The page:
Pickled Cabbage.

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Because after you post about baking delicious cookies, you should always pickle some cabbage. Balance, people!  OK, try this at home FOR SURE.  I originally got the recipe from Blue Apron (the Alsatian Spiced Chicken for you BA subscribers) and adjusted it to make the WHOLE head of cabbage (just increase the ingredients a bit).  This was soooo delicious as served below mashed potatoes and chicken as the BA recipe had me make, but I was craving the cabbage later in the week and made another huge batch. YUMMMM.


1/2 pound red cabbage

2 tbsp red wine vinegar

1.5 cups water

1 tbsp Sugar

Wash and dry cabbage.  Remove core and halve the cabbage, separating the leaves.  Boil the water in a large frying pan (high-sided pan).  Add cabbage and season with salt and pepper.  Cook, stirring occasionally for 12-14 minutes or until cabbage is tender and water has cooked off.  Reduce heat to medium-high and add sugar and vinegar. season again with salt and pepper.



Intense Baking: Hamantashen Edition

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OOOOK, so for all you gentiles and not-knowing Jews,

Hamentaschen are triangular-shaped pastries that are traditionally eaten during the Jewish holiday of Purim.

The Origin of Hamantaschen

“Hamantaschen” is a Yiddish word meaning “Haman’s pockets.” Haman is the villain in the Purim story, which appears in the Biblical Book of Esther. In the story, Haman is the Grand Vizier of Persia and a rabid anti-Semite. When Mordechai, a Jewish member of the king’s court and relative of Queen Esther, refuses to bow down to Haman, the Grand Vizier plots to have all the Jews in the kingdom massacred. However, Queen Esther and Mordechai discover Haman’s plot and are able to foil it. In the end, Haman is executed on the gallows he planned to use on Mordechai.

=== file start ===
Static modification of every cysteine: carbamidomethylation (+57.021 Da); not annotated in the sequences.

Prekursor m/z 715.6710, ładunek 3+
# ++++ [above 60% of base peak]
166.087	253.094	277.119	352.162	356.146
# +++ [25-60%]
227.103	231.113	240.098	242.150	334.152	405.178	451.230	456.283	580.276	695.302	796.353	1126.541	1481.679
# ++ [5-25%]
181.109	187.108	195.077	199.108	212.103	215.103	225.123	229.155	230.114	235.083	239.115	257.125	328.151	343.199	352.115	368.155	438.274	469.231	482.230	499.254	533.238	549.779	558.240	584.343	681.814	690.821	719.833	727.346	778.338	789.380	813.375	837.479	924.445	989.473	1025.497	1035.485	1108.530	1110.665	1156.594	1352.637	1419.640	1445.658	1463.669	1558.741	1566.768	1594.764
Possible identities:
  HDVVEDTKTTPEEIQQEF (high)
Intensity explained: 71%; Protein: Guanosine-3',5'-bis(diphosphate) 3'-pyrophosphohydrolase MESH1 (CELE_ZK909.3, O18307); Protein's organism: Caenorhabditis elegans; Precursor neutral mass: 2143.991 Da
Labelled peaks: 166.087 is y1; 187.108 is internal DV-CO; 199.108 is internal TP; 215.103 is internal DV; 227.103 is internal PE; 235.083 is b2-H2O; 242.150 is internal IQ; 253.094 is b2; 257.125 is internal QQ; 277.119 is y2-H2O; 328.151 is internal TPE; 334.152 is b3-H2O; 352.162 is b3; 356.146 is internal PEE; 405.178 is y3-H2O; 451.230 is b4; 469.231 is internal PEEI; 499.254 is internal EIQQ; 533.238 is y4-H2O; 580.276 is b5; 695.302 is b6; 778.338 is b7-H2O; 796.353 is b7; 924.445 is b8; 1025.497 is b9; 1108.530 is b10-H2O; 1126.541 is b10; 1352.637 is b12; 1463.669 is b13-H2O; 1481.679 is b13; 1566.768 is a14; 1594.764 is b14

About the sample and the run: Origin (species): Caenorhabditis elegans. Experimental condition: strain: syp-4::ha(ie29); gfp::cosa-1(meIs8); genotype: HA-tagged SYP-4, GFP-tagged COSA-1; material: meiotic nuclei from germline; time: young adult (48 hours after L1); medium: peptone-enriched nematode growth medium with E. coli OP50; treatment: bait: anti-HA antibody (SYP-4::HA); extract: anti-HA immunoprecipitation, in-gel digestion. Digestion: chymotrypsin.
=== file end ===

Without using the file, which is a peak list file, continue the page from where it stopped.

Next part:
Jews eat hamantaschen on Purim as part of the celebration of the holiday, which commemorates how Jews escaped Haman’s dastardly plans. One explanation for the triangular shape of these pastries is that Haman wore a three-cornered hat. Another explanation is that the three corners represent Queen Esther’s strength and the founders of Judaism: Abraham, Isaac and Jacob. (source)


They are filled with all sorts of things including fruit (jelly-like) and chocolate.  I decided to make these babies w Zach as he LOVES to bake/cook with me and was excited to “pinch pinch pinch the corners.”  So, we made them!  We used this recipe (modifications noted):



½ pound unsalted butter (room temperature)

1 cup sugar (I put in a bit more for “good measure”)

3 eggs

3.5 cups flour

1.5 tsp baking powder (didn’t have; used baking soda)

0.5 tsp salt (forgot ooops)

1 tsp vanilla (also forgot but instead used 1tsp ORANGE ZEST- GREAT addition)


Preheat oven to 350. Cream butter and sugar. Add eggs and blend thoroughly. Add remainder of ingredients and mix well. Divide in to three parts, wrap each in waxed paper and chill briefly in refrigerator. Take 1/3 at a time, flour a board and roll as if for a pie. Use a glass or biscuit cutter to cut circles. Fill with no more than 1 tsp of fruit or chocolate (otherwise it will overflow). Fold in triangle and pinch edges. Bake on slightly greased cookie sheet 20-25 minutes.  20 min was perfect for me.

Look, NOT an easy recipe as the excessive rolling and cutting, filling and pinching can be a bit intense 🙂  BUT they were DELICIOUS!  We made ours with cherry, apricot and Nutella filling.  I just LOVE cooking/baking with my littles.  Enjoy!